Theatre Director Ronan Phelan tells Culture why Rough Magic's new production of Shakespeare's Much Ado About Nothing, is set in a deluxe mobile home on the Irish coast and how women hold the power in this production, in advance of the play’s premiere at Kilkenny Arts Festival this August.
There’s a Garth Brooks song called Papa Loved Mama about an adulterous wife and her trucker husband, who the lyrics describe as a ‘gud’un’ but ‘a jealous type’. It’s when Brooks reaches the chorus that we get the culmination of the song’s narrative:
Papa Loved Mama,
Mama Loved Men,
Mama’s in the Graveyard,
Papa’s in the Pen.
It’s the exuberant jauntiness of the music here that really gets me. The unquestioning inevitability of his violence; the idea that his wife’s death is part of the natural order of things. At the same time, it’s catchy, it’s playful, like the best country music. The song went to #3 in the Billboard Country Chart and the album from which it’s taken, Ropin’ the Wind, sold 10 million copies.
Papa Loved Mama is one of the songs that we’ll be featuring in our production of Shakespeare’s Much Ado About Nothing during the Kilkenny Arts Festival 2019. It’s a production that will be full of country music; songs by Hank Williams, The Dixie Chicks and Dolly Parton amongst others. Much Ado has always been a holiday play, about a group of friends and family coming together to celebrate a homecoming. For our production, we’ve set the play in a deluxe mobile home on the Irish coast, where people have assembled for a week-long party, with dancing, cocktails, and playful flirtation. When the party gets out of hand, there’s a moment of violence that reveals the somewhat darker truth – the power struggles, the gender expectations, the misogyny – underneath.
Ultimately, Much Ado is set in a man’s world. Traditionally, Hero and Beatrice are the only female characters of note. Men may have held all official positions of power when the play was written, in 1598, but that’s not necessarily the case nowadays. So I wanted more women in the play and better parts for them. And of course it is just as plausible for a women to be the head of a family as a man – particularly in Ireland. So I decided to take the step of switching the gender of one of the main characters, the older figure in the play, father to Hero and uncle to Beatrice. In our production, Leonato becomes Leonata, played by Clare Barrett.
Leonata is the matriarch of the play, but she’s not necessarily a feminist hero. Leonata is a comprised, complex character. She lives in a misogynistic world, and she colludes in it too. Although she loves her daughter, she wants her to fulfill the expectations of the men in the play. She desperately wants her to get married, and when her daughter’s character is slandered, her mother sides with the men. There’s a complexity here, but it’s the complexity of real life; that all of us can subscribe to an ideology that oppresses us.
The decision to use country music is a really personal choice for me. It's a part of my childhood, my family; it’s the soundtrack of the holidays we used to take when I was young.
I’d argue that, of Shakespeare’s comedies, Much Ado About Nothing is the one with the most contemporary resonance. It’s a play about gender roles and expectations, yes, but it’s also a play about love, and more importantly, it’s a play that takes love seriously. Because it’s sceptical about it, if that makes sense. It’s a play that makes clear that there are no guarantees in love – you can never be certain of the other person, or that you won't get hurt.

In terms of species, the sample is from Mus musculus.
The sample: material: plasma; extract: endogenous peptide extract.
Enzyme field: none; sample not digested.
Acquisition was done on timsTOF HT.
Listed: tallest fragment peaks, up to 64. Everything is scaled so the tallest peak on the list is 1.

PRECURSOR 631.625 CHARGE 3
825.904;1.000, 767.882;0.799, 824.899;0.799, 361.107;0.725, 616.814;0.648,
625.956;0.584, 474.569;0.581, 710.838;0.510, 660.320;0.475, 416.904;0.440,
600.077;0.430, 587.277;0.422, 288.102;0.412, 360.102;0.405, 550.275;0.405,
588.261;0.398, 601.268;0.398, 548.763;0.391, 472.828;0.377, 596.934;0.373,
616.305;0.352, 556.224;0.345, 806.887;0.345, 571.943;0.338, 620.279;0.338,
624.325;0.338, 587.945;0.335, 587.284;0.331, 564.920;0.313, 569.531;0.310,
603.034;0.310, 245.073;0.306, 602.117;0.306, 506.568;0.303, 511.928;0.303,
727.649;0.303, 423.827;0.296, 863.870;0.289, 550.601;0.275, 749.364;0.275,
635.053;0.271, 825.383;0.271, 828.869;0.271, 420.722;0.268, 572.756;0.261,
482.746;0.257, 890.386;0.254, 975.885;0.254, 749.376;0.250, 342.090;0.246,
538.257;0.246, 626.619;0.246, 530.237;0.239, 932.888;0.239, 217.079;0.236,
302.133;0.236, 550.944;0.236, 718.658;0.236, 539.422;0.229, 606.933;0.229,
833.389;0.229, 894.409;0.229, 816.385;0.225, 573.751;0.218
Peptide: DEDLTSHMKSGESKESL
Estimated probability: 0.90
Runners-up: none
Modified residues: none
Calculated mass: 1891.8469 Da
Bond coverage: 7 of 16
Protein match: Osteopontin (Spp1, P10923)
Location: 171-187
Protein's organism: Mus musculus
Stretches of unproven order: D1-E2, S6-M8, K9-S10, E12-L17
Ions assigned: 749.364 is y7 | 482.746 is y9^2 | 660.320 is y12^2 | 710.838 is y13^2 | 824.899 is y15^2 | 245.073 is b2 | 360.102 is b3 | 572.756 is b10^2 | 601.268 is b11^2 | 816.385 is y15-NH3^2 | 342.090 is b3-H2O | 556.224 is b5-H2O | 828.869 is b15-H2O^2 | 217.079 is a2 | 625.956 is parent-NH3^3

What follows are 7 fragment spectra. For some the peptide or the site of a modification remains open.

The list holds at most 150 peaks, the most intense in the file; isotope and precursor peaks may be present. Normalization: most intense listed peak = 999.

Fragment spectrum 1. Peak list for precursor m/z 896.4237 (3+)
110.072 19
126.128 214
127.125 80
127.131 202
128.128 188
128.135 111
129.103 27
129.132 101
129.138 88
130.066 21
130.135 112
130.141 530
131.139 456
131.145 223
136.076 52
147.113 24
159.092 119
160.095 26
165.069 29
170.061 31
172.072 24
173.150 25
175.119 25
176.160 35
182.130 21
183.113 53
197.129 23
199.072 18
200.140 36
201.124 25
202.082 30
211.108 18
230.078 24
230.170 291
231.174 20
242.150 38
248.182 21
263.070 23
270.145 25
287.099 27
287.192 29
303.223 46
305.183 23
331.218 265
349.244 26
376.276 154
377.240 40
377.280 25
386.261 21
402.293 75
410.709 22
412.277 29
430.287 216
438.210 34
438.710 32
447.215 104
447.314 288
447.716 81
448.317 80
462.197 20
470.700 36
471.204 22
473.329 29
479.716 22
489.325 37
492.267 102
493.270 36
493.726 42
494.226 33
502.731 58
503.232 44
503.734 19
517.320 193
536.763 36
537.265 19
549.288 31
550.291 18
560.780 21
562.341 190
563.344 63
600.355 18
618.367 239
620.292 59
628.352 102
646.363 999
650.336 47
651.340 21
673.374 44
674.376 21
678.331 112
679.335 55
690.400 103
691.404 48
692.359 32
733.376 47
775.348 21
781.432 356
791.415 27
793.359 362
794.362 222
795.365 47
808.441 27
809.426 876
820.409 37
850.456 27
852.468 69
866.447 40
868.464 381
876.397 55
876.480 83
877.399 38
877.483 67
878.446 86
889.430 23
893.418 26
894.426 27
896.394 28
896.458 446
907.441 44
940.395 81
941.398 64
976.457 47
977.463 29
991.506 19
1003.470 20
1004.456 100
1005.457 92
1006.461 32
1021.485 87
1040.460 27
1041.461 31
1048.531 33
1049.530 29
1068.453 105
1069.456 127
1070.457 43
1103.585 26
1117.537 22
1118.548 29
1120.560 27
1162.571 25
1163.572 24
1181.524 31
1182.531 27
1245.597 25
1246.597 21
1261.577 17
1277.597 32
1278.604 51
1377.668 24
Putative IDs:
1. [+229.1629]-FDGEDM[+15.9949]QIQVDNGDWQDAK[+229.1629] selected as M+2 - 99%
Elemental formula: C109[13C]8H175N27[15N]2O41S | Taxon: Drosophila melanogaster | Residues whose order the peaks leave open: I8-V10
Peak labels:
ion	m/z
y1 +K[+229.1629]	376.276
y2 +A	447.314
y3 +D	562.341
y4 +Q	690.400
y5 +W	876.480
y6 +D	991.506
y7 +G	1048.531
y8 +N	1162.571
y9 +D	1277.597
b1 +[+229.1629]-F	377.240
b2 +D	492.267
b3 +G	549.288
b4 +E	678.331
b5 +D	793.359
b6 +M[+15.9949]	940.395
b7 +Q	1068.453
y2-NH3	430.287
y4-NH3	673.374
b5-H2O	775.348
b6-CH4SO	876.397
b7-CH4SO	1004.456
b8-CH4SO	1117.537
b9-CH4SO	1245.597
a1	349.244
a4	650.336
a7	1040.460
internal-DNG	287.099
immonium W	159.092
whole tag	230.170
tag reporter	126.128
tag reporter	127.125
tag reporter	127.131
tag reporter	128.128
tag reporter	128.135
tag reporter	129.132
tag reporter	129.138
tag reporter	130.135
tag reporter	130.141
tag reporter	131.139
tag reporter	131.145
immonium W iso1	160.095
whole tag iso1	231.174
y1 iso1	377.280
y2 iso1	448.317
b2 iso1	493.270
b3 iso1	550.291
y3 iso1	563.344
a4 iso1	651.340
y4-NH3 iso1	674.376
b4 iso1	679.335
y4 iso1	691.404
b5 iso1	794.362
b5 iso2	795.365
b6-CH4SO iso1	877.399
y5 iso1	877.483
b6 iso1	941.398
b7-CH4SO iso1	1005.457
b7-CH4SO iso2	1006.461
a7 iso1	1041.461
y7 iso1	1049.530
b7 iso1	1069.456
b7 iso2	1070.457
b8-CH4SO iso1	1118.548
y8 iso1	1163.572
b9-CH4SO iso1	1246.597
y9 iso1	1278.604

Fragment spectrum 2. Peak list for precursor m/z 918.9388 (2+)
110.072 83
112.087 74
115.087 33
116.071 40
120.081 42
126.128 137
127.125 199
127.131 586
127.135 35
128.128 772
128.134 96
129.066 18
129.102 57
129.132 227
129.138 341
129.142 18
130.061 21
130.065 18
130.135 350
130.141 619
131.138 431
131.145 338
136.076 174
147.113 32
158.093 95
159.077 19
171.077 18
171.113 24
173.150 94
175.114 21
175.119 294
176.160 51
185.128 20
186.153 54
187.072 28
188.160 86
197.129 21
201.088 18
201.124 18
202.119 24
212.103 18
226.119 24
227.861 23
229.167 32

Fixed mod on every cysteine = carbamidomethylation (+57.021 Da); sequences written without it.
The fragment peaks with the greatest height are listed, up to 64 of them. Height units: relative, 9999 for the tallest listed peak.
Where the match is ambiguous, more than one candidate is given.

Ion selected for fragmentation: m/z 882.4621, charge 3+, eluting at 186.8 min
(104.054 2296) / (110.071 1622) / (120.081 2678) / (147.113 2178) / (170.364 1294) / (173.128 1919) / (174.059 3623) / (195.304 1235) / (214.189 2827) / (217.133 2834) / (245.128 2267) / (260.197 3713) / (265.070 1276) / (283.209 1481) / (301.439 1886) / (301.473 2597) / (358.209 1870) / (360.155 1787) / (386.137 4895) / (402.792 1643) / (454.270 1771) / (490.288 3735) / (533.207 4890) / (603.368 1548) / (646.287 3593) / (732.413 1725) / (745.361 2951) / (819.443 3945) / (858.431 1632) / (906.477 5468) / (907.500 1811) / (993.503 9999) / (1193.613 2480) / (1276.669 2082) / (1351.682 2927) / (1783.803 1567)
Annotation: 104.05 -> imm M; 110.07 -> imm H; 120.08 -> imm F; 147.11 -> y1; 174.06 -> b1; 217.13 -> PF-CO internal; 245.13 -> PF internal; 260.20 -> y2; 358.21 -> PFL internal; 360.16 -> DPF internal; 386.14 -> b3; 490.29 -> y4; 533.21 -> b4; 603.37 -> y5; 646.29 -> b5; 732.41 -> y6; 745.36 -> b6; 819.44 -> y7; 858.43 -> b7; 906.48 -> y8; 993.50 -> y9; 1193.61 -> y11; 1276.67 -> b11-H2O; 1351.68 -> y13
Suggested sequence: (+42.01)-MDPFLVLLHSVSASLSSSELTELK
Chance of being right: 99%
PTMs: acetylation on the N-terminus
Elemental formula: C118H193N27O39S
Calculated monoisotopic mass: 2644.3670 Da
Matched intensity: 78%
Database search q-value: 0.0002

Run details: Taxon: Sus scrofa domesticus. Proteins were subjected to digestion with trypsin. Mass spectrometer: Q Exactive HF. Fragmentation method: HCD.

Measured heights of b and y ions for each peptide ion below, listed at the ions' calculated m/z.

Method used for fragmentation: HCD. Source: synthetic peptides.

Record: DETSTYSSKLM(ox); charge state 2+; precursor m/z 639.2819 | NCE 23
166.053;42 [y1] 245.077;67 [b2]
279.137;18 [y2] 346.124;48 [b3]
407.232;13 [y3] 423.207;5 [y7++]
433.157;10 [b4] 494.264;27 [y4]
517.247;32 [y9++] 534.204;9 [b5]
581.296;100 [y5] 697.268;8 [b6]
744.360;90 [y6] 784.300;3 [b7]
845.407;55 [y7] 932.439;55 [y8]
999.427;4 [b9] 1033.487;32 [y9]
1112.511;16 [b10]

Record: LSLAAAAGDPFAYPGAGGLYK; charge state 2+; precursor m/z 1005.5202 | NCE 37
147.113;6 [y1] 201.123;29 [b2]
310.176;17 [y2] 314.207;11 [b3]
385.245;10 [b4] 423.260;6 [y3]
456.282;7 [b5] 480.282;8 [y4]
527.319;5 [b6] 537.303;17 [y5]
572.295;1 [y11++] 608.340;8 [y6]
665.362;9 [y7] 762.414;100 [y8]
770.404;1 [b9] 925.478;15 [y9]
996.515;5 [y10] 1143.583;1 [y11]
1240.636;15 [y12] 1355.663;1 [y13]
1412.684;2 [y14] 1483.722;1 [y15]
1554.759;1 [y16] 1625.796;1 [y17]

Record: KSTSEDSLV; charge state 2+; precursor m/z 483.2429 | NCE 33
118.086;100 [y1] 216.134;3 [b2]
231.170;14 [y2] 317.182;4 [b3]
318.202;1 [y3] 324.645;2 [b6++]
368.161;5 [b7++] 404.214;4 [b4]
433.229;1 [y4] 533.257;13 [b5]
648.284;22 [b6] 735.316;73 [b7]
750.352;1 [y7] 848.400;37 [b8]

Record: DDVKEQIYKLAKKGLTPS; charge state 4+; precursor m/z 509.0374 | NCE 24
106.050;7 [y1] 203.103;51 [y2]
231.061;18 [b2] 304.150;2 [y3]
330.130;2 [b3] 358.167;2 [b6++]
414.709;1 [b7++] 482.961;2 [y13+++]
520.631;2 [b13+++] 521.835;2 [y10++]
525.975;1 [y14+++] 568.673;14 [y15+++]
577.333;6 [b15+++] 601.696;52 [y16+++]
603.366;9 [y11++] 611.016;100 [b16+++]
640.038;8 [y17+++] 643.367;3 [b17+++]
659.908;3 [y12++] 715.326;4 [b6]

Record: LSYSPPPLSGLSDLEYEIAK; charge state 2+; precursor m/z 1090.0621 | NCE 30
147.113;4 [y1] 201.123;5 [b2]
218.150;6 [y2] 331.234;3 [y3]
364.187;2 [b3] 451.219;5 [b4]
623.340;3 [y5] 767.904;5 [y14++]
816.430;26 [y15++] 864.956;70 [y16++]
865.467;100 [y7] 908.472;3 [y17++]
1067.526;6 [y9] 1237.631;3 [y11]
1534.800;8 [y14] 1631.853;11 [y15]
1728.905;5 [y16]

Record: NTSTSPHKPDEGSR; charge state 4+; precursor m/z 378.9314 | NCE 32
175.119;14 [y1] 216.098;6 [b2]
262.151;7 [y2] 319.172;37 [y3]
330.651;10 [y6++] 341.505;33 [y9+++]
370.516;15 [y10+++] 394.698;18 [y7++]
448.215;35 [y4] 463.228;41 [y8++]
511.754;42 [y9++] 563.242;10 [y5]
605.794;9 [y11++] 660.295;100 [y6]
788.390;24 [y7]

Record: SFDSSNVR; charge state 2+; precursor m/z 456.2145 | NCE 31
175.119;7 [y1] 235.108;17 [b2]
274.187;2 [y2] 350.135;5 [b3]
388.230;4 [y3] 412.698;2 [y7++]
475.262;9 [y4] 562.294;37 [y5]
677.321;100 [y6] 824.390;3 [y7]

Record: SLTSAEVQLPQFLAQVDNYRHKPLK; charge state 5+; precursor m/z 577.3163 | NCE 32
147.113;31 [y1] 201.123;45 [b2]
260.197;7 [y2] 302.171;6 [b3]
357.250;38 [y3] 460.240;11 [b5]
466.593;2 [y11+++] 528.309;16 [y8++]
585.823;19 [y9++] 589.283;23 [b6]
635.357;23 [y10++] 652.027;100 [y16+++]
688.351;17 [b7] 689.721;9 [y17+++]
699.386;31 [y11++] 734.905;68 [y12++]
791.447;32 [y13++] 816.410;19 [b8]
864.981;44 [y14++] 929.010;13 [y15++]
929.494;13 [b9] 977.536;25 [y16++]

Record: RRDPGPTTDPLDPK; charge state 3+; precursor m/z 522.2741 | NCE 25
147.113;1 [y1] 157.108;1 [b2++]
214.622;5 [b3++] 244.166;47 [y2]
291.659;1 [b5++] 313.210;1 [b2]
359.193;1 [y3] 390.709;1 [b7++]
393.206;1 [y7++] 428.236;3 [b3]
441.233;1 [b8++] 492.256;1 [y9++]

Lots of the characters in Much Ado are scared of being betrayed, being made to look foolish. They’re afraid they won’t measure up to the roles they hold in society. And they avoid examining these neuroses by partying- an impulse that is very easy to identify with. They drink a lot, they dance, they crack jokes, they change the subject. They try really hard to impress upon themselves and others that they’re sorted. And the partying is lots of fun; this is a play that’s full of exuberance and joy. But it’s both light and dark. There's a vein of inquiry in it too – like it's testing love, wanting to know if it can be believed. It’s a play that puts a lot of pressure on the idea of love. As a result, when love happens, it’s something hard won, and true. And I wanted the music to reflect that. Country music is often about deception, and betrayal, but it’s founded on an idea of love. I think there’s an interesting tension in this, something we’ve been able to explore and subvert.
The decision to use country music is a really personal choice for me. It’s a part of my childhood, my family; it’s the soundtrack of the holidays we used to take when I was young. My extended family would get together, rent mobile homes on the Irish coast, make barbeques and listen to country music. I should say, I have really happy memories of these times, and such affection for so many of these songs – but it has always struck me how their lyrics are rooted in a really conservative view of gender relationships. In country music, women are women and men are men. Each have their own roles and they are only rewarded when they stick to them.
Growing up as a gay kid in an Ireland that wasn’t – back then at least – very hospitable to queer identity, you acquire an ear for this kind of thing. So for me country music does two things in Much Ado: it’s the sound of so many Irish holidays, and parties; it’s playful and irreverent, but it also has this more problematic aspect.
Therefore, when it came to putting on Much Ado – a play that’s obsessed with gender roles and expectations – I thought country music just seemed right.
And the play is also really funny, which is always good.